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What is an empathy wall? Why is overcoming the empathy wall necessary to find political unity?
The empathy wall is our inability to look beyond political affiliations and help people vote for policies that will better their lives. It means assuming what another group thinks and feels and needs, instead of communicating with each other.
Read more about the empathy wall and how we can overcome it.
Strangers in Their Own Land: Overcoming the Empathy Wall
In Strangers in Their Own Land: Anger and Mourning on the American Right, sociologist Arlie Hochschild seeks to understand the social, cultural, and emotional forces driving right-wing politics. As a professor at UC Berkeley, famous for its tradition of left-wing activism, Hochschild recognizes the need to step outside of her liberal bubble and understand the world as American conservatives see it.
In an era of rising political polarization, Americans on both the left and the right increasingly see one another not as rivals, but as bitter enemies and even existential threats. By speaking with conservative Tea Party supporters living around Lake Charles in southwestern Louisiana, Hochschild attempts to move past the partisan divide and approach American politics from a position of empathy for those on the right.
It is only by breaking down this empathy wall, that we can come to truly inhabit the emotional world of the right, giving us insight into why these voters believe what they believe—and why those beliefs might make sense given these voters’ experiences. It is only by forging these points of connection and seeing the world from the perspective of those on the other side of the political divide that we can begin to overcome the widening chasm in American politics that threatens the very functioning of our democracy.
In this summary, we’ll make our journey across the empathy wall by exploring:
- The paradox of white working-class conservative voters supporting the pro-corporate, anti-tax, and anti-environment agenda of the modern Republican Party—and how these policies often result in disastrous outcomes for such voters and the communities they cherish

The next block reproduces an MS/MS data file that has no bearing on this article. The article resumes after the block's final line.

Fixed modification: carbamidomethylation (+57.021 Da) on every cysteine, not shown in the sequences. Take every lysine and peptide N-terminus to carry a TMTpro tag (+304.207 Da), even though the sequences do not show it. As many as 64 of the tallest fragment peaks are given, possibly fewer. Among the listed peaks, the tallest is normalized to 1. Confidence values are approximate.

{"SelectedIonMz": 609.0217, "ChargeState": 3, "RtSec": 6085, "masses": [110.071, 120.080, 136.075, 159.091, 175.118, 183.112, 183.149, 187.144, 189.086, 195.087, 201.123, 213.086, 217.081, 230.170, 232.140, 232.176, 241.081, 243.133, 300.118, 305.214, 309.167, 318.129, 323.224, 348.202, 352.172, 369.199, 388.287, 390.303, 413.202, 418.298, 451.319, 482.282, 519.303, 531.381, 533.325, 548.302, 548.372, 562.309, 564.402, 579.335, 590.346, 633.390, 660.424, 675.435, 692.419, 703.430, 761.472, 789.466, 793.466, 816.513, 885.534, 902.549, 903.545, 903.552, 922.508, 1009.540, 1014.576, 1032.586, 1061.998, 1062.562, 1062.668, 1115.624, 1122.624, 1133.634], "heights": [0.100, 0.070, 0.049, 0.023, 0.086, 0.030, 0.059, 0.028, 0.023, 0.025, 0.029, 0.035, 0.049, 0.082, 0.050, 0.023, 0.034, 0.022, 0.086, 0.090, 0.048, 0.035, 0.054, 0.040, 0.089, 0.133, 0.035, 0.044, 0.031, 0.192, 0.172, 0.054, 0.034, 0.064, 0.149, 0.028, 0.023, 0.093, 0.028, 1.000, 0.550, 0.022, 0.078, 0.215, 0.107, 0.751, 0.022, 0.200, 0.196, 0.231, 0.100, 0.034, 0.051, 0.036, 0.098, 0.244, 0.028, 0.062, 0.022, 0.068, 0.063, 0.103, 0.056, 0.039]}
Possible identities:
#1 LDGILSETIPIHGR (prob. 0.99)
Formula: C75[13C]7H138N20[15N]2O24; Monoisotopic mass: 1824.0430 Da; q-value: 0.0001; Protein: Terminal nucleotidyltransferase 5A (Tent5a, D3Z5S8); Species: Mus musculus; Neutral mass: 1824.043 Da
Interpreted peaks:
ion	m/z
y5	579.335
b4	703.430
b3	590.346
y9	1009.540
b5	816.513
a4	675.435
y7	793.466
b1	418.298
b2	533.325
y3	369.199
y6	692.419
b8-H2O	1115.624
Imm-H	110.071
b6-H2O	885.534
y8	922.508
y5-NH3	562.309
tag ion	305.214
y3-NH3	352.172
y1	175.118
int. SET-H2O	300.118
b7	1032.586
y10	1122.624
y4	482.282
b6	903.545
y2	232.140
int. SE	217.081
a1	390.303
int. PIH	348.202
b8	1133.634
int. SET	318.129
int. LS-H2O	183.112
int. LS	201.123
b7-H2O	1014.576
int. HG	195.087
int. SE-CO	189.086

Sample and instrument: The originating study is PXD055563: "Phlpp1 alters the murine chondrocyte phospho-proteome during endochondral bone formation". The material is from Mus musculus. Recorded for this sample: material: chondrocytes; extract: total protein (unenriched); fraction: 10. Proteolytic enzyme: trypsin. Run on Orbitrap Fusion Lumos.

- How the support of rank-and-file Tea Party voters for such policies stems not from ignorance or greed, but rather, from their ingrained sense of honor, pride, and resentment at a liberal, secular culture that they feel disrespects them and their values
- How institutions like industry, church, and conservative media (Fox News in particular) shape and order the moral universe conservatives inhabit—and how they resent what they perceive as the imposition of liberal moral values upon them
- How white conservatives, especially men, feel that minorities, women, and immigrants have unfairly “cut in line” ahead of them on the path to the American Dream—and how they believe the federal government has taken the side of the line cutters
- How cultural changes have left conservatives feeling isolated and alienated from the country they once knew—feeling like strangers in their own land
- How liberals and conservatives can overcome the empathy wall and find common ground
Breaking Through Wall
To heal America’s growing political divide, liberals and conservatives must find ways to overcome the empathy wall that separates them. Each side is far too busy demonizing the other and reacting to caricatures of their political opponents, rather than substantively engaging with what the other side really believes and why they believe it.